The need for increased supplies will hit different cities and regions at different times as the virus moves between communities. A centralized distribution effort could help alleviate shortages and save lives. To further encourage companies to increase capacity, the federal government needs to sign long-term contracts with PPE suppliers. If the pandemic winds down, the increased supply can be used to build up the national stockpile. Companies that step in to meet demand should not be left hanging with no where to offload their goods.

Furthermore, if the country is going to return to normal activity, testing and proactively quarantining people will be necessary. This requires increased testing supplies and PPE.

The U.S. has a history of centralizing and coordinating manufacturing to meet national needs.

In the lead up the U.S. entry into WWII, automakers voluntarily began manufacturing airplane parts in 1940. After Pearl Harbor, the Office of Production Management prohibited the production of all non-military vehicles. With contracts from the federal government, automakers transitioned their factories to instead make tanks, trucks, airplanes, helmets, and ammunition under contracts issued by the government. As a result, there are no American made cars from 1941–1944.

When people talk about the lack of cars from this era, they don’t bemoan it, they cite it with pride. Because it happened with a combination of patriotic duty from domestic manufacturing companies and federal contracts to buy the goods they were producing.

We need this kind of centralized coordination and direction today.

It’s clear that domestic manufacturing companies want to rise to the occasion. Without government involvement, General Motors contracted with a small ventilator manufacturer, Ventec Life Systems, to combine manufacturing prowess with medical technology and increase ventilator supply. Furthermore, Ford and Tesla have also expressed interested in using their factories to make ventilators. But switching from manufacturing auto parts to medical equipment is time consuming and President Trump has done nothing to accelerate the process.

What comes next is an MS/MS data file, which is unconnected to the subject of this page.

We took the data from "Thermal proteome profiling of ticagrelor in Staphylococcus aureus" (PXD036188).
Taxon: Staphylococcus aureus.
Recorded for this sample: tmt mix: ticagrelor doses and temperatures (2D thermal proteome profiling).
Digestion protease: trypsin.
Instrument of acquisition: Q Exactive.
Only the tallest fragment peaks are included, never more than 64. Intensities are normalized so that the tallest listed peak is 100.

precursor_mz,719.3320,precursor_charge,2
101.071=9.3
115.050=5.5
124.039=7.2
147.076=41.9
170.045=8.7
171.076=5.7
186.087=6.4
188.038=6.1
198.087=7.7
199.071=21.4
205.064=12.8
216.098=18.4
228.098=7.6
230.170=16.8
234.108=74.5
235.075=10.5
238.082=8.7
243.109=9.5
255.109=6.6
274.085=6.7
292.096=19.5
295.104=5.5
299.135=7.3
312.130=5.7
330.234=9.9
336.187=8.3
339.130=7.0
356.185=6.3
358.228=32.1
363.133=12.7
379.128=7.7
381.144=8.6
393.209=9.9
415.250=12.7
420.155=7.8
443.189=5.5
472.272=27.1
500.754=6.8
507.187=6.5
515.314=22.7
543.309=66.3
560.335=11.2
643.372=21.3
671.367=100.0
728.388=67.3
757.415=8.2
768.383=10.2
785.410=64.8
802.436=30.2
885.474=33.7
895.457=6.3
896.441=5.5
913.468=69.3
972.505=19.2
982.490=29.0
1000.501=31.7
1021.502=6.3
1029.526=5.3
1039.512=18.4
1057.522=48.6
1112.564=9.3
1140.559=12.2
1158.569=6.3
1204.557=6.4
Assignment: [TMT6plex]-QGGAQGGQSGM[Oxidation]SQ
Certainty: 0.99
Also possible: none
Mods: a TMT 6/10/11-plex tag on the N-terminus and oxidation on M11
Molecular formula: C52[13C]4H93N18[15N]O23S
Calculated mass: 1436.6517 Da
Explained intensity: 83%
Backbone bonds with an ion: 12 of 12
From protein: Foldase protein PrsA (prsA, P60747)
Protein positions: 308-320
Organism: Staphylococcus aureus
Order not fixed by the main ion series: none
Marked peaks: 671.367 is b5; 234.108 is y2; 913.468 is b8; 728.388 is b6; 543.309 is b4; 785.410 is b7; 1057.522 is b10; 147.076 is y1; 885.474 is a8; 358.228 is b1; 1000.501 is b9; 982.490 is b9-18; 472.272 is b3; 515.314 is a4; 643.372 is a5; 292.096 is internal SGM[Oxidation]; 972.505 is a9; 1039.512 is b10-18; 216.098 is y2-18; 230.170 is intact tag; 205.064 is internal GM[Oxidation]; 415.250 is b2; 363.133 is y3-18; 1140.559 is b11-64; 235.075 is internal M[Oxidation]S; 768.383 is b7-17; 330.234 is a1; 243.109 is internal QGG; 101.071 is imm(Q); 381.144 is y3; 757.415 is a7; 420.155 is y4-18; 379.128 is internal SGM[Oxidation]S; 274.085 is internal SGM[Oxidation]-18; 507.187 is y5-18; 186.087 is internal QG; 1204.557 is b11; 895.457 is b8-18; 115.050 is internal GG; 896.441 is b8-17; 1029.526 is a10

The problem is these efforts are uncoordinated and piecemeal. This would be tantamount to the Pentagon announcing it needed more fighter jets and missiles but failing to provide direction on the amounts needed and where they should be allocated to.

This is further compounded because of a lack of central leadership and coordination. Currently it is not clear who is in charge of the coronavirus response: Is it Vice President Mike Pence who allegedly leads the White House taskforce? Or is it Secretary of Health and Human Services Alex Azar who says he is supporting the White House effort? Or is it Jared Kushner, presidential son-in-law and adviser, who has been leading a private-sector effort to address COVID-19?

Never before has there been such a need to centralized authority to organize the acquisition and dispersal of desperately needed supplies. The Medical Production Board should be collaborative and transparent — without redundancy or competition.

States and hospitals cannot be left to fend for themselves. The single most important thing to combat the pandemic is to ramp up production of PPE, ventilators and testing supplies needed to fight virus. This is a crisis and the full power of the national government should work to meet this national imperative. If President Trump won’t do it, Congress should.

Radically Pragmatic. We seek to advance progressive, market-friendly ideas that promote American innovation, economic growth, and wider opportunity.